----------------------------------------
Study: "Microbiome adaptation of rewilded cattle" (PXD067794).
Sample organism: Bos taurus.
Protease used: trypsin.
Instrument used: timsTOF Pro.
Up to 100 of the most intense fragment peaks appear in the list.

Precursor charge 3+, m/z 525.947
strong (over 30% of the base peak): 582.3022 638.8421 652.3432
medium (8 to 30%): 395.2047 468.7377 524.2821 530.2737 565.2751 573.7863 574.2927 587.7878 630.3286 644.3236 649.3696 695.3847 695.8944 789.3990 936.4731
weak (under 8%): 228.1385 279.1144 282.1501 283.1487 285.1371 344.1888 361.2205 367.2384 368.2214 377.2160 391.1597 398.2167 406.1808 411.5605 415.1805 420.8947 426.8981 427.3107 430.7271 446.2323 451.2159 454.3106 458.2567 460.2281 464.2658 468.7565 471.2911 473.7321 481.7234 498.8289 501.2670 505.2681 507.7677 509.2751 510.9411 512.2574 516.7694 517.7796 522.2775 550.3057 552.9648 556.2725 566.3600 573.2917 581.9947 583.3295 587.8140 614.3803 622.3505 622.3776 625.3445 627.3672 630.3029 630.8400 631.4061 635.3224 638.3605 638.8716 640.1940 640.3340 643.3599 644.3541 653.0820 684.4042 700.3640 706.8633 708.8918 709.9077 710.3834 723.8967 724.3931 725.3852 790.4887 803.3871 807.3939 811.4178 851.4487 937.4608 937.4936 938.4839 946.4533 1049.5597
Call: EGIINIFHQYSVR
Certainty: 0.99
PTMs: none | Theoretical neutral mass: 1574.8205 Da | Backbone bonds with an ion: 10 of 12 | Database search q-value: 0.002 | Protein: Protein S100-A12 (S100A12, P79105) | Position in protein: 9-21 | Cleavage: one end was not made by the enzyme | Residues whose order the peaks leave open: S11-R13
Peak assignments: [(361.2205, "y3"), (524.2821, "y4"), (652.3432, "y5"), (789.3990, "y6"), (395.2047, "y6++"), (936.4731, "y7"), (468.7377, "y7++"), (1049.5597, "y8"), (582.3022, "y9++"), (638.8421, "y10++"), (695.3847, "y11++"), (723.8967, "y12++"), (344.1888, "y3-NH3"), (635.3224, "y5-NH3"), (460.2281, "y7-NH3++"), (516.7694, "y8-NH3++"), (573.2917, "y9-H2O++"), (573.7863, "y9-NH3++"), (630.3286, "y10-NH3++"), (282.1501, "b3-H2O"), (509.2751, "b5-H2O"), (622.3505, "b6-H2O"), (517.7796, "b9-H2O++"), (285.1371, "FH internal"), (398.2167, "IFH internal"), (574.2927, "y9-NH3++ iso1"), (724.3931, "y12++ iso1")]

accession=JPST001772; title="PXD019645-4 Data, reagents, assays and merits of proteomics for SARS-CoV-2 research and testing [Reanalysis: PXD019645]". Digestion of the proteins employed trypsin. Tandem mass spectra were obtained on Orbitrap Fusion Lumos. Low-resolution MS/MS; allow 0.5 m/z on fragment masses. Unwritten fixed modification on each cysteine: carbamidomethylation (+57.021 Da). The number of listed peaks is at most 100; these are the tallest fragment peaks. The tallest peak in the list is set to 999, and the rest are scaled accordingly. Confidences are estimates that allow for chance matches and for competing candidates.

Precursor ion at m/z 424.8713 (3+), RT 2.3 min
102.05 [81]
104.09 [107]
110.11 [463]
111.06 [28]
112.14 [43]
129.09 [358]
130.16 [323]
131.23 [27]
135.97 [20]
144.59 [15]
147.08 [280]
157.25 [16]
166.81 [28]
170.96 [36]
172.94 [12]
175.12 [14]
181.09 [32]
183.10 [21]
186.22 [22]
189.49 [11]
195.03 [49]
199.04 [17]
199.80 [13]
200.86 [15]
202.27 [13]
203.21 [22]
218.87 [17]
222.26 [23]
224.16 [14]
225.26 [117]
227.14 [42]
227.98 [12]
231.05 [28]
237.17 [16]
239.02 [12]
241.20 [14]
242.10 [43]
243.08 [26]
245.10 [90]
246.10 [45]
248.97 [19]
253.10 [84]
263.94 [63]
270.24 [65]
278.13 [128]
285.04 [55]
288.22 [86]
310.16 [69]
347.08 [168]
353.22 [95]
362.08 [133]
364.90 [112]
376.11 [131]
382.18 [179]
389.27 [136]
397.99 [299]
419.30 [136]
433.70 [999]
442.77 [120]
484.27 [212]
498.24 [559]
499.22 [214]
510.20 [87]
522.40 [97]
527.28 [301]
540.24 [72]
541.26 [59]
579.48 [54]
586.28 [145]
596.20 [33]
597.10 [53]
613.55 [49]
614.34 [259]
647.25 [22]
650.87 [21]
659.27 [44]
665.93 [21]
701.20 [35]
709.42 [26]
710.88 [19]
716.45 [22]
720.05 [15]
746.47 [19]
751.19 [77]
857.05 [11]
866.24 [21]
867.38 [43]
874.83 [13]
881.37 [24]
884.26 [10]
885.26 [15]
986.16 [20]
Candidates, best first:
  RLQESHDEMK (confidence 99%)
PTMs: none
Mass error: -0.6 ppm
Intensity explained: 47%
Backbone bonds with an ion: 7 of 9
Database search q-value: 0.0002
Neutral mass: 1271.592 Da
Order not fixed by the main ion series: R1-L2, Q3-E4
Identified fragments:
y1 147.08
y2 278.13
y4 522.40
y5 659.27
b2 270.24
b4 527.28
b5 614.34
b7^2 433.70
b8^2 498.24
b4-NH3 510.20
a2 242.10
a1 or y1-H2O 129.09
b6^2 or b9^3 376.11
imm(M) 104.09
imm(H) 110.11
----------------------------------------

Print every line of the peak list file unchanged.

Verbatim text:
Study: "Microbiome adaptation of rewilded cattle" (PXD067794).
Sample organism: Bos taurus.
Protease used: trypsin.
Instrument used: timsTOF Pro.
Up to 100 of the most intense fragment peaks appear in the list.

Precursor charge 3+, m/z 525.947
strong (over 30% of the base peak): 582.3022 638.8421 652.3432
medium (8 to 30%): 395.2047 468.7377 524.2821 530.2737 565.2751 573.7863 574.2927 587.7878 630.3286 644.3236 649.3696 695.3847 695.8944 789.3990 936.4731
weak (under 8%): 228.1385 279.1144 282.1501 283.1487 285.1371 344.1888 361.2205 367.2384 368.2214 377.2160 391.1597 398.2167 406.1808 411.5605 415.1805 420.8947 426.8981 427.3107 430.7271 446.2323 451.2159 454.3106 458.2567 460.2281 464.2658 468.7565 471.2911 473.7321 481.7234 498.8289 501.2670 505.2681 507.7677 509.2751 510.9411 512.2574 516.7694 517.7796 522.2775 550.3057 552.9648 556.2725 566.3600 573.2917 581.9947 583.3295 587.8140 614.3803 622.3505 622.3776 625.3445 627.3672 630.3029 630.8400 631.4061 635.3224 638.3605 638.8716 640.1940 640.3340 643.3599 644.3541 653.0820 684.4042 700.3640 706.8633 708.8918 709.9077 710.3834 723.8967 724.3931 725.3852 790.4887 803.3871 807.3939 811.4178 851.4487 937.4608 937.4936 938.4839 946.4533 1049.5597
Call: EGIINIFHQYSVR
Certainty: 0.99
PTMs: none | Theoretical neutral mass: 1574.8205 Da | Backbone bonds with an ion: 10 of 12 | Database search q-value: 0.002 | Protein: Protein S100-A12 (S100A12, P79105) | Position in protein: 9-21 | Cleavage: one end was not made by the enzyme | Residues whose order the peaks leave open: S11-R13
Peak assignments: [(361.2205, "y3"), (524.2821, "y4"), (652.3432, "y5"), (789.3990, "y6"), (395.2047, "y6++"), (936.4731, "y7"), (468.7377, "y7++"), (1049.5597, "y8"), (582.3022, "y9++"), (638.8421, "y10++"), (695.3847, "y11++"), (723.8967, "y12++"), (344.1888, "y3-NH3"), (635.3224, "y5-NH3"), (460.2281, "y7-NH3++"), (516.7694, "y8-NH3++"), (573.2917, "y9-H2O++"), (573.7863, "y9-NH3++"), (630.3286, "y10-NH3++"), (282.1501, "b3-H2O"), (509.2751, "b5-H2O"), (622.3505, "b6-H2O"), (517.7796, "b9-H2O++"), (285.1371, "FH internal"), (398.2167, "IFH internal"), (574.2927, "y9-NH3++ iso1"), (724.3931, "y12++ iso1")]

accession=JPST001772; title="PXD019645-4 Data, reagents, assays and merits of proteomics for SARS-CoV-2 research and testing [Reanalysis: PXD019645]". Digestion of the proteins employed trypsin. Tandem mass spectra were obtained on Orbitrap Fusion Lumos. Low-resolution MS/MS; allow 0.5 m/z on fragment masses. Unwritten fixed modification on each cysteine: carbamidomethylation (+57.021 Da). The number of listed peaks is at most 100; these are the tallest fragment peaks. The tallest peak in the list is set to 999, and the rest are scaled accordingly. Confidences are estimates that allow for chance matches and for competing candidates.

Precursor ion at m/z 424.8713 (3+), RT 2.3 min
102.05 [81]
104.09 [107]
110.11 [463]
111.06 [28]
112.14 [43]
129.09 [358]
130.16 [323]
131.23 [27]
135.97 [20]
144.59 [15]
147.08 [280]
157.25 [16]
166.81 [28]
170.96 [36]
172.94 [12]
175.12 [14]
181.09 [32]
183.10 [21]
186.22 [22]
189.49 [11]
195.03 [49]
199.04 [17]
199.80 [13]
200.86 [15]
202.27 [13]
203.21 [22]
218.87 [17]
222.26 [23]
224.16 [14]
225.26 [117]
227.14 [42]
227.98 [12]
231.05 [28]
237.17 [16]
239.02 [12]
241.20 [14]
242.10 [43]
243.08 [26]
245.10 [90]
246.10 [45]
248.97 [19]
253.10 [84]
263.94 [63]
270.24 [65]
278.13 [128]
285.04 [55]
288.22 [86]
310.16 [69]
347.08 [168]
353.22 [95]
362.08 [133]
364.90 [112]
376.11 [131]
382.18 [179]
389.27 [136]
397.99 [299]
419.30 [136]
433.70 [999]
442.77 [120]
484.27 [212]
498.24 [559]
499.22 [214]
510.20 [87]
522.40 [97]
527.28 [301]
540.24 [72]
541.26 [59]
579.48 [54]
586.28 [145]
596.20 [33]
597.10 [53]
613.55 [49]
614.34 [259]
647.25 [22]
650.87 [21]
659.27 [44]
665.93 [21]
701.20 [35]
709.42 [26]
710.88 [19]
716.45 [22]
720.05 [15]
746.47 [19]
751.19 [77]
857.05 [11]
866.24 [21]
867.38 [43]
874.83 [13]
881.37 [24]
884.26 [10]
885.26 [15]
986.16 [20]
Candidates, best first:
  RLQESHDEMK (confidence 99%)
PTMs: none
Mass error: -0.6 ppm
Intensity explained: 47%
Backbone bonds with an ion: 7 of 9
Database search q-value: 0.0002
Neutral mass: 1271.592 Da
Order not fixed by the main ion series: R1-L2, Q3-E4
Identified fragments:
y1 147.08
y2 278.13
y4 522.40
y5 659.27
b2 270.24
b4 527.28
b5 614.34
b7^2 433.70
b8^2 498.24
b4-NH3 510.20
a2 242.10
a1 or y1-H2O 129.09
b6^2 or b9^3 376.11
imm(M) 104.09
imm(H) 110.11